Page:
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CHEST: Novel Agent Boosts Quality of Life in COPD

CHEST: Novel Agent Boosts Quality of Life in COPD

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Action Points

  • Note that this study was published as an abstract and presented at a conference. These data and conclusions should be considered to be preliminary until published in a peer-reviewed journal.
  • Revefenacin, an investigational long-acting nebulized drug for chronic obstructive pulmonary disease (COPD), improved patient quality of life in two pivotal phase III placebo-controlled studies.
  • Note that revefenacin, if FDA-approved, would be the first once daily, long-acting muscarinic antagonist (LAMA) indicated for patients with COPD.

TORONTO — An investigational long-acting drug for chronic obstructive pulmonary disease (COPD), delivered by nebulizer, improved patient quality of life in two pivotal studies, researchers said here.

In a pooled analysis of the placebo-controlled phase III trials 0126 and 0127, patients reported marked improvement on two scales, the St George’s Respiratory Questionnaire (SGRQ) and COPD Assessment Test (CAT) with revefenacin treatment, according to James Donohue, MD, of the University of North Carolina in Chapel Hill, and colleagues.

On both scales, patients reported “clinically meaningful” responses to the drug in secondary analyses, Donohue reported at CHEST, the American College of Chest Physicians annual meeting.

If approved, revefenacin would be the first once daily, long-acting muscarinic antagonist (LAMA) indicated for patients with COPD, Donohue said. He told MedPage Today it would be an important addition to the armamentarium of therapy for patients who require a nebulized treatment.

“What’s unique is that it’s in a nebulizer and it’s 24 hours,” he noted.

The results of the study are “important,” commented CHEST session co-moderator Arthur Gelb, MD, of the University of California Los Angeles. “Hopefully, [the drug] will reach clinical utilization soon.”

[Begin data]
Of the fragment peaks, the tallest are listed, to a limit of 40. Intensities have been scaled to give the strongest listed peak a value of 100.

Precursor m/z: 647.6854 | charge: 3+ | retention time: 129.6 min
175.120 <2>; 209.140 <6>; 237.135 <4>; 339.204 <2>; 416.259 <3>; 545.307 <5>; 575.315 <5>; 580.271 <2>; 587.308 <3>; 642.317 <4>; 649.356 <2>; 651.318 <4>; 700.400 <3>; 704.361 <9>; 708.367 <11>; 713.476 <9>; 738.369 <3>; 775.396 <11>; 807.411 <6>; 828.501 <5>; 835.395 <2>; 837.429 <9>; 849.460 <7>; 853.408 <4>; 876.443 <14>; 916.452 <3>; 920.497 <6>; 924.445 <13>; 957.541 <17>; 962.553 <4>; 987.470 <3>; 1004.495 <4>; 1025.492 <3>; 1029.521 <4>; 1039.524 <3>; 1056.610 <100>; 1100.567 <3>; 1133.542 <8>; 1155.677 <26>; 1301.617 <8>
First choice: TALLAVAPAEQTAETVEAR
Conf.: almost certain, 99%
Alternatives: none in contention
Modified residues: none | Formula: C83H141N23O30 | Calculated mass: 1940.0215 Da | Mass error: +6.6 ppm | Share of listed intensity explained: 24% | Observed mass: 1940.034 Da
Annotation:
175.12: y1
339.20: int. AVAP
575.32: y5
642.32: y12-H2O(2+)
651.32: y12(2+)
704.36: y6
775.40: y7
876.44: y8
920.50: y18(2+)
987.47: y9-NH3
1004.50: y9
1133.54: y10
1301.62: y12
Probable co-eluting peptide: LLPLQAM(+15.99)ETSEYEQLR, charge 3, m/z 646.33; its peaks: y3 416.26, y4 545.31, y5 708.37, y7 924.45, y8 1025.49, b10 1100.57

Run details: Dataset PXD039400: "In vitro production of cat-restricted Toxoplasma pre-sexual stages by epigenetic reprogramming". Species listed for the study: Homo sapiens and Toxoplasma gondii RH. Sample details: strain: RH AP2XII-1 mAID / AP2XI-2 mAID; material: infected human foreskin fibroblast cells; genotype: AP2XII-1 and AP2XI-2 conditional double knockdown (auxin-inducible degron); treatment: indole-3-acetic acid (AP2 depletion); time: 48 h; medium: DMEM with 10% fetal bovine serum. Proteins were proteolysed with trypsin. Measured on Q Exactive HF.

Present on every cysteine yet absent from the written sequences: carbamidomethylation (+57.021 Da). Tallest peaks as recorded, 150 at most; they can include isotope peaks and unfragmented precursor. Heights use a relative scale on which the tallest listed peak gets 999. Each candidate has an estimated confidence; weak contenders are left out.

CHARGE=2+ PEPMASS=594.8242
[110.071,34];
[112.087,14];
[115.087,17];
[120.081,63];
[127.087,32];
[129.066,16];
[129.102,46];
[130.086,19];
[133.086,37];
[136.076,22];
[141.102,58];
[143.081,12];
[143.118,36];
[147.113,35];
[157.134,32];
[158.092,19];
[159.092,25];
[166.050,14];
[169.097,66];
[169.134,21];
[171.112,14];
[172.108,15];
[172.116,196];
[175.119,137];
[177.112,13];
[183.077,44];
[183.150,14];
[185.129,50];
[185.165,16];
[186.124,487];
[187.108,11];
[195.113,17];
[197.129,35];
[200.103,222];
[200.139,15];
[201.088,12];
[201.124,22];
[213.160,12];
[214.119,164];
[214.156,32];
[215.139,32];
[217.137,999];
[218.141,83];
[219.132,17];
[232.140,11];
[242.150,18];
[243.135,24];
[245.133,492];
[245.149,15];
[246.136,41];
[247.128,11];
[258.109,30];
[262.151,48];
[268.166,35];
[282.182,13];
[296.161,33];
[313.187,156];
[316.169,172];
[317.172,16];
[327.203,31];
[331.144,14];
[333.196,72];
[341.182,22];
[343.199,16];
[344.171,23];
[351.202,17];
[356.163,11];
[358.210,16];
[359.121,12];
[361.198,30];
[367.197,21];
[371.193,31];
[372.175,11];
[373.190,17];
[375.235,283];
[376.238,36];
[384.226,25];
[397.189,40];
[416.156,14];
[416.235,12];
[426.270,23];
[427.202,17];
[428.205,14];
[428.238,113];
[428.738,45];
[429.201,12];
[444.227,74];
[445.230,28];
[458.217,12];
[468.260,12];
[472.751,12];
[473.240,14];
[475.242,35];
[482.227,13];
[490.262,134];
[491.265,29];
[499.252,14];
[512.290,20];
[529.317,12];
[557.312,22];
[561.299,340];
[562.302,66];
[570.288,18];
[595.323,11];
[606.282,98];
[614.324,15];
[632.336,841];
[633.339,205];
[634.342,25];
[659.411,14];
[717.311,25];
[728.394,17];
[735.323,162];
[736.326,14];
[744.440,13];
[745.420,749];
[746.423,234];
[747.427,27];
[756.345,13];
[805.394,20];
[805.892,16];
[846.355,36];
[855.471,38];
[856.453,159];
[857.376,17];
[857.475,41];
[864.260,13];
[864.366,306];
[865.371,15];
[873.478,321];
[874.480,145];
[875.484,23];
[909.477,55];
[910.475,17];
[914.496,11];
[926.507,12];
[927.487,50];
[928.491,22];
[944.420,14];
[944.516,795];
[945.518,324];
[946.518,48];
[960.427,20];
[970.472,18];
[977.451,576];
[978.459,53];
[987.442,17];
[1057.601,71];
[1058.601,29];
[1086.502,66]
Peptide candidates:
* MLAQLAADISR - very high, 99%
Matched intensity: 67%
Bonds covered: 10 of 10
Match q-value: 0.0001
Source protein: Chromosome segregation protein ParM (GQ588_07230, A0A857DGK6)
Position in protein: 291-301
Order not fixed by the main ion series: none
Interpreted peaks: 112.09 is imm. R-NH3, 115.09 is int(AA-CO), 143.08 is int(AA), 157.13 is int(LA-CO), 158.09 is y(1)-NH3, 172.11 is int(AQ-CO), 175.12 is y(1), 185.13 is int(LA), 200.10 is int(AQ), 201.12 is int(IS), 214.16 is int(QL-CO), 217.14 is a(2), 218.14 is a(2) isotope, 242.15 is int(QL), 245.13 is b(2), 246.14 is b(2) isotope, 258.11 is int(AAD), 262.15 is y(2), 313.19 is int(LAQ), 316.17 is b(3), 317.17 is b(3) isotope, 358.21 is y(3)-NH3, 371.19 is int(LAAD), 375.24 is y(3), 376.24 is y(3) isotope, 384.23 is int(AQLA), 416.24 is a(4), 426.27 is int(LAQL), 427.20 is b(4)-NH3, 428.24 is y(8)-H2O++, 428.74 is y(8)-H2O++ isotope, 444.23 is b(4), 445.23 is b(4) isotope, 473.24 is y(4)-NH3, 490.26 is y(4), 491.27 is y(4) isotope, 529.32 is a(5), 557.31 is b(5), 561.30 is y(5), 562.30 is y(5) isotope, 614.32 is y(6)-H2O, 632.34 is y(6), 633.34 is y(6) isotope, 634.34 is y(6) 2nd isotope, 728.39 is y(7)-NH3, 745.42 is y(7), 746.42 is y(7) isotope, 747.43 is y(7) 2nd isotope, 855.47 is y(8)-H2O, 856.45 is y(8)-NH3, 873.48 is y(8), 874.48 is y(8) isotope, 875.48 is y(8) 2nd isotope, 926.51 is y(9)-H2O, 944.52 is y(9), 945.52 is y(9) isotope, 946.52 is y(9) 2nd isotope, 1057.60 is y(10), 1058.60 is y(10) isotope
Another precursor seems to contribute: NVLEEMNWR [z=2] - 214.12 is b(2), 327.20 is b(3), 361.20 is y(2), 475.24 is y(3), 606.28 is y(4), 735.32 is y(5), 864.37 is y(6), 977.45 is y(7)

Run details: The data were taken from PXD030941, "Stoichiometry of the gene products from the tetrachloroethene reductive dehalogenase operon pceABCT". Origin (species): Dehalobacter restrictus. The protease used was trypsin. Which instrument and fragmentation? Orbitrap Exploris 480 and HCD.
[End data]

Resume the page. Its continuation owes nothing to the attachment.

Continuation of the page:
Donohue said the FDA is expected to make a decision soon, although it’s unclear which of two tested doses will get the nod.

Gelb told MedPage Today that one advantage of revefenacin is that it would be the “only LAMA that would be inline,” which would make it more economical to use for patients admitted to hospital.

The two studies were identical, with 1,229 patients randomly assigned on a 1:1:1 basis to placebo, 88 μg of revefenacin, or 175 μg of the drug. The primary endpoints were efficacy and safety over a 12-week period, he said.

Patients in the study were well balanced across the arms in terms of demographics. About half were current smokers and a similar proportion reported a modified Medical Research Council dyspnea score of at least 2.

Patients had moderate to severe COPD with a high risk of exacerbations, with most having GOLD system scores of 2 or 3 on numerical scoring or B and C on the alphabetical scale. Participants were “very typical” of patients in a COPD trial, Donohue said.

He noted that investigators have earlier reported that the drug had beneficial effects on breathing, with “robust” and statistically significant improvements, compared with placebo, in one-second forced expiratory volume (FEV1).

Also, the rate of adverse events in the three arms was similar, with “no really clear-cut effect in [adverse events] of the higher dose.”

Aside from efficacy and safety, key secondary analyses included patient reported outcomes, at baseline and on day 85 of treatment, on the SGRQ and CAT. The researchers recorded total scores and proportion of responders.

The analysis showed that in the 0126 study, total SGRQ scores were similar for both doses, with a significant drop of about 4 points from baseline, compared with a slight but non-significant increase among those on placebo. The greatest improvement was seen on the symptom subscale.

In the 0127 study, outcomes were much the same, but a greater than expected placebo response meant that the change with the lower dose of revefenacin did not reach statistical significance.

Over both studies, patients taking the drug were about 50% more likely to reach the 4-point improvement threshold than those on placebo, with an odds ratio of 1.56 for 88-μg dose and an OR 1.53 for the 175-μg dose.

In study 0126, both doses significantly improved total scores on the CAT, but again owing to the unexpected placebo response, only the 175-μg dose had significantly better scores in the 0127 study.

In 0126, both doses were significantly associated with a clinically meaningful CAT response, but in 0127, only the higher dose was significantly better than placebo.

Taken together, the studies demonstrated “improvements in the health status” of people using revefenacin, according to Donohue.

The study was supported by Theravance Biopharma. Several co-authors are company employees.

Donohue disclosed relevant relationships with Theravance Biopharma, Mylan, and Sunovion.

Gelb disclosed no relevant relationships with industry.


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